What do you buy when you just want a cheap run-around, that you don’t mind bearing a few small scratches from other careless drivers coming out of parking spots? Most people would go for a small hatchback and then call it a day. Me? I’ve bought an 18-year-old E36 BMW 320i, and considering that it was just a regular run-of-the-mill 3-Series in the ‘90s, convincing you that it’s a standout car might be a bit difficult.
When someone mentions a classic car, you probably think of something that was highly desirable in its day and over time appreciated in value. Something that’s in pristine condition, costs a lot of money to buy, and is probably brought out to the roads only when it’s 24 degrees and the sky is completely blue. Great examples are cars like the Jaguar E-Type, Ferrari 275 GTB, Mercedes Benz 300 SL, or an all-original 1966 Shelby Cobra. At a recent Gooding & Company auction, a 1957 Mercedes Benz 300 SL roadster was sold for $654,500!
Yesterday, on my way back home from a supermarket, I drove past a used car dealership that had on display a car that I haven’t seen in quite some time now – a Mk 1 Volkswagen Golf. It was a bright orange 1981 GLS model being sold for CHF 4,400. It had 107,000km (hopefully genuine), a four-speed manual transmission, three doors, and a heater – a very basic car in a world of cars that can now parallel park themselves. However, despite the small number of features that the old Golf had, it was the base for one of the best cars ever made, a base for the first of hot hatches. The Golf GTI.
Inconspicuous, yet it fits the description of what makes a standout car. First of all it carries the name of one of the highest-selling vehicles of all time – Honda Accord. Then there is the fact that it offers affordable motoring while being well-equipped. But most of all, the Honda Accord has solidified its reputation as one of the most reliable cars ever made – a reputation that even luxury cars costing many times more can’t match.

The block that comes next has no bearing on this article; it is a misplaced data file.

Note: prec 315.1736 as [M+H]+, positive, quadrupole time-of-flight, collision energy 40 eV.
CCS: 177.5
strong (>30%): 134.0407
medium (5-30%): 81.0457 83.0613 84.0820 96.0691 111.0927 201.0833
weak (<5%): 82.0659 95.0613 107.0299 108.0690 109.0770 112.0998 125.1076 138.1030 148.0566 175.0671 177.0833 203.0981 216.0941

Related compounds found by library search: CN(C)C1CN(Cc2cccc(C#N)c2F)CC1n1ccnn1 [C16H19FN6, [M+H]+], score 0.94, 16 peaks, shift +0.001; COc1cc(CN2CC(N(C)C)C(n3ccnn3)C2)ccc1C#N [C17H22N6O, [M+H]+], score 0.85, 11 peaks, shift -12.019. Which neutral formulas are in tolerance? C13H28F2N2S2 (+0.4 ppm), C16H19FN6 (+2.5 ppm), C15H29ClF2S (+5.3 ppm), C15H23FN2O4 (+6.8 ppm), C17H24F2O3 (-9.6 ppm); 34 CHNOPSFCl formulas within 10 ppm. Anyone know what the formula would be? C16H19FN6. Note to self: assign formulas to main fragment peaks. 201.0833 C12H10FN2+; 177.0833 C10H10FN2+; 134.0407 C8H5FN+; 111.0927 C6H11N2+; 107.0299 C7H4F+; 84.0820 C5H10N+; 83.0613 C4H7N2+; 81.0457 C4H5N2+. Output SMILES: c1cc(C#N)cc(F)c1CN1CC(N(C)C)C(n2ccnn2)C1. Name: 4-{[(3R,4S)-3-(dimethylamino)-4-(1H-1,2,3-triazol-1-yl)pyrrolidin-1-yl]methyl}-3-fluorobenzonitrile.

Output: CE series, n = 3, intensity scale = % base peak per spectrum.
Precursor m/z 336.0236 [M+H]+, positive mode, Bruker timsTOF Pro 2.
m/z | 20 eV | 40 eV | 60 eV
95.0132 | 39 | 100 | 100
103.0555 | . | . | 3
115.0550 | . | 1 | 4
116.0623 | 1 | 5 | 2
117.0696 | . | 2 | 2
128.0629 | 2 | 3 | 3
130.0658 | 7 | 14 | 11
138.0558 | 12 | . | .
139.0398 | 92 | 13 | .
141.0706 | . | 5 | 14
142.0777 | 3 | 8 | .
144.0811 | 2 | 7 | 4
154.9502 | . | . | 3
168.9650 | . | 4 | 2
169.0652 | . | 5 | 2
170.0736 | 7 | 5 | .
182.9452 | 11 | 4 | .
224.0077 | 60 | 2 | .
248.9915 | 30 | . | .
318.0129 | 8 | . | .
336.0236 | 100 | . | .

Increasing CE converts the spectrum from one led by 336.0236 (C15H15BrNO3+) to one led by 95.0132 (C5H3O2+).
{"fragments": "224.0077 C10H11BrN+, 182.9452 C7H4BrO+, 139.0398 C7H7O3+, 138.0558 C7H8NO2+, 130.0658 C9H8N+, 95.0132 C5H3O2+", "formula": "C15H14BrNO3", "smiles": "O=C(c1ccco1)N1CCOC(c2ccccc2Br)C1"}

The Citroen C6 has always come off as a peculiar car since it was introduced seven years ago – very stylish, unique in its appeal, very French, but not much of a big seller. In fact the C6’s days on the showroom floor are nearly over.
Even for a European resident the C6 remains a rare sight indeed, until I travelled to Paris a few weeks ago – C6s are everywhere. Spend a little bit of time in central Paris and you will see a couple dozen of them from morning to evening, rather than one every other month like elsewhere in Europe. Obviously, being French-made makes it a common sight, and a default fleet choice for the French government. But it’s not only the government that uses them: taxi drivers, chauffeuring services, as well as embassies seem to be loyal Citroen customers. So, if you like, the Citroen C6 is France’s Lincoln Town Car – a few people buy them, but they’re mostly seen in some kind of fleet service.
Like most car enthusiasts, when I see a car on the street that catches my attention, chances are I will end up going online to look at how much a second-hand one costs. So having recently seen a 'black-on-black' BMW 645ci (E63) with a rather nice-sounding aftermarket exhaust, I spent a good bit of time on used car websites trying to find out how much little money can get you one, and on YouTube to see which aftermarket exhaust makes it sound best.